it to My Account
Charge it. Charge it to my account.
Those are words we hear every day in the business world.
But did you know that those words have eternal significance, too?
Imputation (logizomai) is a word the apostle Paul
used meaning, to reckon, to charge to ones account.
In Philemon 18 the apostle asked Philemon to have Onesimus
debts transferred to Paul. If he has wronged you, Paul said, charge that
to my account. One who has something imputed to him is accountable under the law.
In the New Testament the believer in Christ receives the alien
righteousness of God as a free gift in the grace of that one man Jesus
Christ (Rom. 5:15). God reckoned Abraham as righteousness on the basis of
Abrahams faith alone (Gen. 15:6; Rom. 4:3). Similarly, God does not impute the
iniquity of the believer who trusts in Christs death (Rom 4:7-8). This act of God is
based, not on our human merit, but on Gods love and saving grace (Rom. 5:6-8). We
stand in the need of Gods grace (Rom. 3:23; 6:23).
In Adam, God judged the entire human race guilty, but only in Jesus
is this fact fully understood (Isa. 53:4-6). But not only has humanity been declared
guilty; it has acted out its personal guilt.
Jesus said charge it to
My account. The apostle Paul wrote, He [God] made Him [Jesus Christ] who knew no sin
to be sin on our behalf, so that we might become the righteousness of God in
Him (2 Corinthians 5:21).
"God made Him to be sin for
us, who knew no sin." God took all of our sins and "imputed" them
to His Son, put them on Him, i.e., put them to His account. He charged
them to Jesus' account. That is the meaning of
When you charge to someone's account you take something that belongs to one person and you put
it to the account of another. If someone owes you a debt you take it out
of his page in your ledger and put it to the page belonging to another
person in the ledger. Therefore, you have "imputed" the debt to another.
That is what God has done with our sins. He has imputed our sins to His
Son, and He has punished them in His substitutionary death on the cross
(Rom. 5:6, 8).
Moreover, that is not all God does. We need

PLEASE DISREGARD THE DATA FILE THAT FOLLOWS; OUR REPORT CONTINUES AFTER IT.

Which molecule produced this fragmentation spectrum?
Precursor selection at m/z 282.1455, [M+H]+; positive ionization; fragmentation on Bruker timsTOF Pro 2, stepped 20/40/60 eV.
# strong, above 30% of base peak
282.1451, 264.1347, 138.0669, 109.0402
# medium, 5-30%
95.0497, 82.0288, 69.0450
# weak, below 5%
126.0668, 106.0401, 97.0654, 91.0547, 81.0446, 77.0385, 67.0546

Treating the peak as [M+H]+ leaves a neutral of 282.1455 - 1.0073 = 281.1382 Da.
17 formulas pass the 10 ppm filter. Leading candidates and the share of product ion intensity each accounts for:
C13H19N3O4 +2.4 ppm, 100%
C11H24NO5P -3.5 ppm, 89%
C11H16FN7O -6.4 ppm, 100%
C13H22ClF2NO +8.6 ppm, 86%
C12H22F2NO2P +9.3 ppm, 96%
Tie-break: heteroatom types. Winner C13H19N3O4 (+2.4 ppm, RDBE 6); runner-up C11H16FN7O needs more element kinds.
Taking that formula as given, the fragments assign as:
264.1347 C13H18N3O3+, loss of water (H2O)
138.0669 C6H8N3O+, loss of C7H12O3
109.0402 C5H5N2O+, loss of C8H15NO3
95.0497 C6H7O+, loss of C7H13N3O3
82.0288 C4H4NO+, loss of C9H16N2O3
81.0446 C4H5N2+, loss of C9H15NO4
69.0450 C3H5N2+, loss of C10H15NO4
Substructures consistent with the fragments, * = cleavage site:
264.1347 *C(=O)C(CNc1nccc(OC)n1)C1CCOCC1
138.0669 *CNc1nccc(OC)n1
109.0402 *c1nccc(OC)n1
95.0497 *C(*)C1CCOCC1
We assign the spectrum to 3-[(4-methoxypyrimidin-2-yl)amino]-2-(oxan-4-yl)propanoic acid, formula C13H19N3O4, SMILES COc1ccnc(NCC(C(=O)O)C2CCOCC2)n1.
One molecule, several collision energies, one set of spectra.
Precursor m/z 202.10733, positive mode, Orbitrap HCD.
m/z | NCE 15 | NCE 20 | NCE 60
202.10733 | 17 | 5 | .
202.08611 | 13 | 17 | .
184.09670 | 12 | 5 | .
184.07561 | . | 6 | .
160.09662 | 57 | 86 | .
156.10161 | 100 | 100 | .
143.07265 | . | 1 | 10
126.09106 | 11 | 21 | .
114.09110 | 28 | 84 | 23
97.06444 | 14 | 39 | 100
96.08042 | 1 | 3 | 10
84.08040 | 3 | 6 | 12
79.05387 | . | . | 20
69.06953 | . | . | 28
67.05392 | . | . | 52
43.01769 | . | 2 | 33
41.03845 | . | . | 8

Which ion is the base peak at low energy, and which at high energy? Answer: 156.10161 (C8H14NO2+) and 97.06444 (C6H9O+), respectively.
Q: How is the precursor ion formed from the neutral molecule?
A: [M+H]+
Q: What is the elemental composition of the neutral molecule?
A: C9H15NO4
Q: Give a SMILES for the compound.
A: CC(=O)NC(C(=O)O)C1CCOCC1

something else. Just to
take away my sins is not enough because before I can stand in the presence of God I must be
positively holy. I need to be positively righteous. The Bible teaches us
that God is righteous, just and holy.
"God is light, and in Him is no darkness at all" (1 Jn. 1:5). Now
anything less that His standard of righteousness cannot
stand in His presence. I need to be positively righteous. God does
something marvelous out of His grace. The moment you and I
believe on Gods Son and His work for us He "imputes" His righteousness to
us, He imputes that perfect observance of the law to us. We stand guilty
before God because we have not kept the law. However, Christ
has kept it perfectly and He is righteous before the law. God "put to my
account," i.e. "imputes to me" righteousness of His own Son.
When we stand before a righteous and holy God we
are clothed in the righteousness of Christ. He clothes us with it. He
puts it all to our account. Therefore, when the believer stands in the
presence of God, God does not see you, He sees the righteousness of His
Son covering you, clothing you completely and absolutely. That is grace!
That is something only God can do.
This is one of the most important doctrines in the Christian faith.
The imputed righteousness is Christs perfect righteousness attributed to me.
imputed to me or put upon me by God. When God looks at me clothed in the
righteousness of Christ, God pronounces me to be a just man, a righteous
man, and the Law cannot touch me!
No wonder the apostle Paul declared, There is therefore now no
condemnation to them that are in Christ (Romans 8:1). As a believer in Jesus Christ
you are covered by this perfect spotless righteousness of the Son of God Himself, and have
on the "breastplate of righteousness.
Message by Wil Pounds (c) 2006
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